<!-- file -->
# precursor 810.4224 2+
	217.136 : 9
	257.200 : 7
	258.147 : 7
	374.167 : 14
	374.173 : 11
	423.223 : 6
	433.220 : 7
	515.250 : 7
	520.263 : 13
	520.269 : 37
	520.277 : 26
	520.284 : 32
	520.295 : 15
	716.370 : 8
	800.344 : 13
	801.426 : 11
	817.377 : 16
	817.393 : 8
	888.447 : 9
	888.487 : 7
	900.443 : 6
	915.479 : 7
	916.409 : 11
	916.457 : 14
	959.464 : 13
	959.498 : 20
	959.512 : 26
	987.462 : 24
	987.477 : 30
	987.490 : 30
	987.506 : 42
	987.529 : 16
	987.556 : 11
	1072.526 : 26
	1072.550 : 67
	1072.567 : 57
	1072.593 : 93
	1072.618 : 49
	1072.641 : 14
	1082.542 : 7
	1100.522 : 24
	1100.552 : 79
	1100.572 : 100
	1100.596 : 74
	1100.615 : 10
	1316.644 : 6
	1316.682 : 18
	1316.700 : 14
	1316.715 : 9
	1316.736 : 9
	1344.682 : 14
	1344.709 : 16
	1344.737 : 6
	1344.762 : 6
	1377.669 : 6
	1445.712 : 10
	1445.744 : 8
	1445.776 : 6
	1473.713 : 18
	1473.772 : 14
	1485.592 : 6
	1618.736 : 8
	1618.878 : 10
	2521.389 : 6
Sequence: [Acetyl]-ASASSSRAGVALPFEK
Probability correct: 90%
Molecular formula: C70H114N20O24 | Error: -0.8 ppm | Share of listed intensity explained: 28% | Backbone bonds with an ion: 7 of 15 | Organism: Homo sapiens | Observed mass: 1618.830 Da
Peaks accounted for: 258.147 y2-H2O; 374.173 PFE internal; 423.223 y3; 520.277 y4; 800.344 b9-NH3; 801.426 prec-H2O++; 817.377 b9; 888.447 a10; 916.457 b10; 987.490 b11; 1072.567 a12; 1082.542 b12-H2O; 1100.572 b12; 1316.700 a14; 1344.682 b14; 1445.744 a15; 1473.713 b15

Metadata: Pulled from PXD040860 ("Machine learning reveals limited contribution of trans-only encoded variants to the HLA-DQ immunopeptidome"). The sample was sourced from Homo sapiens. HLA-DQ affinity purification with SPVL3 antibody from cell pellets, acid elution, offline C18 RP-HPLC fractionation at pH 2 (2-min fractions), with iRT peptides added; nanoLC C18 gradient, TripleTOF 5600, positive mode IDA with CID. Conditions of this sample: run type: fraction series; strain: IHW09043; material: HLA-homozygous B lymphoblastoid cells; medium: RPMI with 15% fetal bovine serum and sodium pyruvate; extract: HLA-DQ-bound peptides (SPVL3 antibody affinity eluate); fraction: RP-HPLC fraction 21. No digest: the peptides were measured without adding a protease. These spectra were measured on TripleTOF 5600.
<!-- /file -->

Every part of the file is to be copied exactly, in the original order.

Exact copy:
# precursor 810.4224 2+
	217.136 : 9
	257.200 : 7
	258.147 : 7
	374.167 : 14
	374.173 : 11
	423.223 : 6
	433.220 : 7
	515.250 : 7
	520.263 : 13
	520.269 : 37
	520.277 : 26
	520.284 : 32
	520.295 : 15
	716.370 : 8
	800.344 : 13
	801.426 : 11
	817.377 : 16
	817.393 : 8
	888.447 : 9
	888.487 : 7
	900.443 : 6
	915.479 : 7
	916.409 : 11
	916.457 : 14
	959.464 : 13
	959.498 : 20
	959.512 : 26
	987.462 : 24
	987.477 : 30
	987.490 : 30
	987.506 : 42
	987.529 : 16
	987.556 : 11
	1072.526 : 26
	1072.550 : 67
	1072.567 : 57
	1072.593 : 93
	1072.618 : 49
	1072.641 : 14
	1082.542 : 7
	1100.522 : 24
	1100.552 : 79
	1100.572 : 100
	1100.596 : 74
	1100.615 : 10
	1316.644 : 6
	1316.682 : 18
	1316.700 : 14
	1316.715 : 9
	1316.736 : 9
	1344.682 : 14
	1344.709 : 16
	1344.737 : 6
	1344.762 : 6
	1377.669 : 6
	1445.712 : 10
	1445.744 : 8
	1445.776 : 6
	1473.713 : 18
	1473.772 : 14
	1485.592 : 6
	1618.736 : 8
	1618.878 : 10
	2521.389 : 6
Sequence: [Acetyl]-ASASSSRAGVALPFEK
Probability correct: 90%
Molecular formula: C70H114N20O24 | Error: -0.8 ppm | Share of listed intensity explained: 28% | Backbone bonds with an ion: 7 of 15 | Organism: Homo sapiens | Observed mass: 1618.830 Da
Peaks accounted for: 258.147 y2-H2O; 374.173 PFE internal; 423.223 y3; 520.277 y4; 800.344 b9-NH3; 801.426 prec-H2O++; 817.377 b9; 888.447 a10; 916.457 b10; 987.490 b11; 1072.567 a12; 1082.542 b12-H2O; 1100.572 b12; 1316.700 a14; 1344.682 b14; 1445.744 a15; 1473.713 b15

Metadata: Pulled from PXD040860 ("Machine learning reveals limited contribution of trans-only encoded variants to the HLA-DQ immunopeptidome"). The sample was sourced from Homo sapiens. HLA-DQ affinity purification with SPVL3 antibody from cell pellets, acid elution, offline C18 RP-HPLC fractionation at pH 2 (2-min fractions), with iRT peptides added; nanoLC C18 gradient, TripleTOF 5600, positive mode IDA with CID. Conditions of this sample: run type: fraction series; strain: IHW09043; material: HLA-homozygous B lymphoblastoid cells; medium: RPMI with 15% fetal bovine serum and sodium pyruvate; extract: HLA-DQ-bound peptides (SPVL3 antibody affinity eluate); fraction: RP-HPLC fraction 21. No digest: the peptides were measured without adding a protease. These spectra were measured on TripleTOF 5600.